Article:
Hackers behind $41M Stake heist shifts BNB, MATIC in latest move: CertiK
The hackers behind cryptocurrency casino Stake’s $41 million hack have shifted another $328,000 million worth of Polygon (MATIC) and BNB (BNB) tokens — their latest moves following the Sept. 4 exploit, according to blockchain security firm CertiK.
The most recent transfer involved 300 BNB tokens worth about $61,500 to an externally owned address “0x695…” which were then bridged to the Avalanche blockchain on Sept. 11 at 4:09 pm UTC.
Another 520,000 MATIC tokens worth over $266,000 were also moved to Avalanche seven hours earlier at 7:18 am UTC.
The 520,000 MATIC and 300 BNB — totaling $328,000 — add to the $4.5 million in stolen funds that were bridged to the Bitcoin blockchain (in the form of BTC) on Sept. 7, according to blockchain security firm Arkham.
The total $4.8 million transferred however only represents 1.2% of the total $41 million stolen from the hackers.
It is understood the hacker gained access to the private key of Stake’s Binance Smart Chain and Ethereum hot wallets to perpetrate the hack on Sept. 4.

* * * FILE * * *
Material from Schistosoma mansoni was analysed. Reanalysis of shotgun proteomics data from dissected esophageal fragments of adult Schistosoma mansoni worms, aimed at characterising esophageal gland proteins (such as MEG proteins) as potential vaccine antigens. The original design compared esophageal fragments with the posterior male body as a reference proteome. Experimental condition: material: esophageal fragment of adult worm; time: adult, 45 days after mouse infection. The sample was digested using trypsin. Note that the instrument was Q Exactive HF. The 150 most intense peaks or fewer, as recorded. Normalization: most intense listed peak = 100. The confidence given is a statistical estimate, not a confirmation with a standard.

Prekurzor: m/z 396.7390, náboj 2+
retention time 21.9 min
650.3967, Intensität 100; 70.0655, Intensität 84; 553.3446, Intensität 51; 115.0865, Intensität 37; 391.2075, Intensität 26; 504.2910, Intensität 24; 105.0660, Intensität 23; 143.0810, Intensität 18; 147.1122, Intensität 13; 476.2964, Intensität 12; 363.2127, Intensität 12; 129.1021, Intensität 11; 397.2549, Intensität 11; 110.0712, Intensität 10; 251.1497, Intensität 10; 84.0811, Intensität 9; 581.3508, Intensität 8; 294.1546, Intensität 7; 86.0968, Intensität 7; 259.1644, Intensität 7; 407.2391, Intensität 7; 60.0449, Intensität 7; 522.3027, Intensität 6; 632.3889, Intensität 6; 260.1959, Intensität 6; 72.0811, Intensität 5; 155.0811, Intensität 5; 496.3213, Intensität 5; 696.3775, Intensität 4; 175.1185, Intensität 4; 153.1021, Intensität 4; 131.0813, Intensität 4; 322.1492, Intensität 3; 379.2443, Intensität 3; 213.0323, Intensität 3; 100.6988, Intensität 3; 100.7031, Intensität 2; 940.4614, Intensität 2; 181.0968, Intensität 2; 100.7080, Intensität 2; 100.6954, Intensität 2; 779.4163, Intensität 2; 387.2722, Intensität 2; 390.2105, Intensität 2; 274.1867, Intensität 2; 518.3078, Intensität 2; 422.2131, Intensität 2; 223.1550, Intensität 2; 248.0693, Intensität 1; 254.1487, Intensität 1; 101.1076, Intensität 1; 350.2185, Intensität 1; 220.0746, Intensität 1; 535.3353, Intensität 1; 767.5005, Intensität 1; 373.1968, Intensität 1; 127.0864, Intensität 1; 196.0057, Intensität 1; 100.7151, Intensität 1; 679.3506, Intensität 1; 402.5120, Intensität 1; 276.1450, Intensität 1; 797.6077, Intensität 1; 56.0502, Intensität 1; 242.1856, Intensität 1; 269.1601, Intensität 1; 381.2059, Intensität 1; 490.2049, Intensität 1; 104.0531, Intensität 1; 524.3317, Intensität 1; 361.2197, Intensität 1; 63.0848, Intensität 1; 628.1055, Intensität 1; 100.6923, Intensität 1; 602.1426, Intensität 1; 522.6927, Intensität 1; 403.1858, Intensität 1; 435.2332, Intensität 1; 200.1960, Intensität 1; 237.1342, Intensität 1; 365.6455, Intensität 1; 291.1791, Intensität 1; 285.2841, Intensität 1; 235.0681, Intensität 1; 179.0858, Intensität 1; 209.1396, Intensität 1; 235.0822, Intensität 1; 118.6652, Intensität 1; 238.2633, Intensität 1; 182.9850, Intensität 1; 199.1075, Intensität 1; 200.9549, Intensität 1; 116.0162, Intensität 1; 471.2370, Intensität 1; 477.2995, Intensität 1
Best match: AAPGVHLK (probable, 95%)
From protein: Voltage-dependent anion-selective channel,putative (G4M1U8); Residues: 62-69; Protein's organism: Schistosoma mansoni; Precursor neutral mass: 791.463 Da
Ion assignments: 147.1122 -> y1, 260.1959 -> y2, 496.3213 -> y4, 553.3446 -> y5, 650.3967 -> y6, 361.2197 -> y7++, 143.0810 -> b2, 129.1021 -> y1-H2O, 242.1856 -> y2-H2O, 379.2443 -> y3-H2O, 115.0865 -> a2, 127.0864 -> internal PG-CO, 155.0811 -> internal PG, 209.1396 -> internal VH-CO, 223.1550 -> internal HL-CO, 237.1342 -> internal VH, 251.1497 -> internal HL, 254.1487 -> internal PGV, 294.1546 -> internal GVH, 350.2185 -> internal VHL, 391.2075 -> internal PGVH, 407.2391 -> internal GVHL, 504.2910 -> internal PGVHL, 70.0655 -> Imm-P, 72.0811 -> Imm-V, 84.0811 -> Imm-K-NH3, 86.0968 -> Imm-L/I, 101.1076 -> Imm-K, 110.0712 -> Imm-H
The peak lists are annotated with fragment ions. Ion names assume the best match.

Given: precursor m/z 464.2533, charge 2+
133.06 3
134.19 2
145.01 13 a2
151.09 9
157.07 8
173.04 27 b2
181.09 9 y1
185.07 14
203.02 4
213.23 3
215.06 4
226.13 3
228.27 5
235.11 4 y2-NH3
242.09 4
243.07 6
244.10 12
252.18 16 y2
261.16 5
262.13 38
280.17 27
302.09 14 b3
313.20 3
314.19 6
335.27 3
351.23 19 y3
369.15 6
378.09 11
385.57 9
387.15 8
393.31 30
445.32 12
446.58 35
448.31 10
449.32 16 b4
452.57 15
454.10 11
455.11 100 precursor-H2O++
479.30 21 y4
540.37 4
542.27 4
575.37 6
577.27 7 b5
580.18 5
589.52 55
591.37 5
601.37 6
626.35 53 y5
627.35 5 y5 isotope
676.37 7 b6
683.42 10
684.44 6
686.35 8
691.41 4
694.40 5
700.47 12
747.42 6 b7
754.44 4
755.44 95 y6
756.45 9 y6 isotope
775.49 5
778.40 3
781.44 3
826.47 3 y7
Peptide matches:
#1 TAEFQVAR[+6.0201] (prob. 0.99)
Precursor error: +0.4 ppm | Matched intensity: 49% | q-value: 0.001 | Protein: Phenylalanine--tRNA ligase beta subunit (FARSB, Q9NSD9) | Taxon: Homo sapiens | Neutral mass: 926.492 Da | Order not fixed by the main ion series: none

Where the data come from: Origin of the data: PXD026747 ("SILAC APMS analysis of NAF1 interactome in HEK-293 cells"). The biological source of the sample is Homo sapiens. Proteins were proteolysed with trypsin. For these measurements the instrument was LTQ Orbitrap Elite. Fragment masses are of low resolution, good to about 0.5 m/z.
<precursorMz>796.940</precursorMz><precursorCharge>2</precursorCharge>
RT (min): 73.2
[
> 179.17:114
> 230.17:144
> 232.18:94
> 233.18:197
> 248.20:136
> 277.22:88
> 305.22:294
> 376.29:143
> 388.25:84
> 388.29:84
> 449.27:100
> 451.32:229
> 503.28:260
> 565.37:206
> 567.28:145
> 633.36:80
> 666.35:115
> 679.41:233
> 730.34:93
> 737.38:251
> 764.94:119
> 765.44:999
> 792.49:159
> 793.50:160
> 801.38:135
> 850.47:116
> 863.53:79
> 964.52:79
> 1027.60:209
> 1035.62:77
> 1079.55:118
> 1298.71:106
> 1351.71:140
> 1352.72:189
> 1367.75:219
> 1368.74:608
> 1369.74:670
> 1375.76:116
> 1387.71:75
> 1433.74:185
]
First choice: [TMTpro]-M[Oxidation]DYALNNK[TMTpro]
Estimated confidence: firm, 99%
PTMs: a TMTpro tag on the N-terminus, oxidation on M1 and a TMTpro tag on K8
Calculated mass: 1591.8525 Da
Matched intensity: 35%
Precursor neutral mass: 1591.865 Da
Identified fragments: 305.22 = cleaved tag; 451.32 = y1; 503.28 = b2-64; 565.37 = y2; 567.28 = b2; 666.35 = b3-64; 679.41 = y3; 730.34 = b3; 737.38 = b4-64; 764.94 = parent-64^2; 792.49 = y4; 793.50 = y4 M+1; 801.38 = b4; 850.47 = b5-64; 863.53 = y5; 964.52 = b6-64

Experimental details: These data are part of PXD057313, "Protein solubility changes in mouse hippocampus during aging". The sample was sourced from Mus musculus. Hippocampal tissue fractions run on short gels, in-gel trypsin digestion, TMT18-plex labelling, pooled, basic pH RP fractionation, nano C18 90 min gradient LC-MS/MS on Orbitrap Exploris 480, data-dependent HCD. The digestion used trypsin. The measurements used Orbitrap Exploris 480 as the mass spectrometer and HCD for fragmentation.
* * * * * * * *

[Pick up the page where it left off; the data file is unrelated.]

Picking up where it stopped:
The United States Federal Bureau of Investigation believes North Korea’s Lazarus Group was behind the exploit.
Estimated funds lost from hacks, scams passes $1 billion
With $41 million stripped from Stake, the industry’s malicious actors have now taken the cryptocurrency hacks and scams toll to well over $1 billion in 2023.
CertiK previously reported the figure to be $997 million at the end of August, though several attacks in the last two weeks will push the figure over the $1 billion mark.
Related: CertiK drops findings on alleged scammer who stole $1M in crypto
In September, a cryptocurrency whale lost $24 million in staked Ether (ETH) in a phishing attack on Sept. 6, and Vitalik Buterin’s X (formerly Twitter) account was then compromised on Sept. 9, where the hacker then lured several victims into a nonfungible token scam which totaled $691,000.
The three incidents would take CertiK’s August figure to at least $1.04 billion.
Other recent incidents include Pepe (PEPE) coin’s withdrawal incident, which set back investors $13.2 million, Exactly Protocol’s $7.3 million exploit and an exposed security vulnerability on Balancer, which did $2.1 million in damage.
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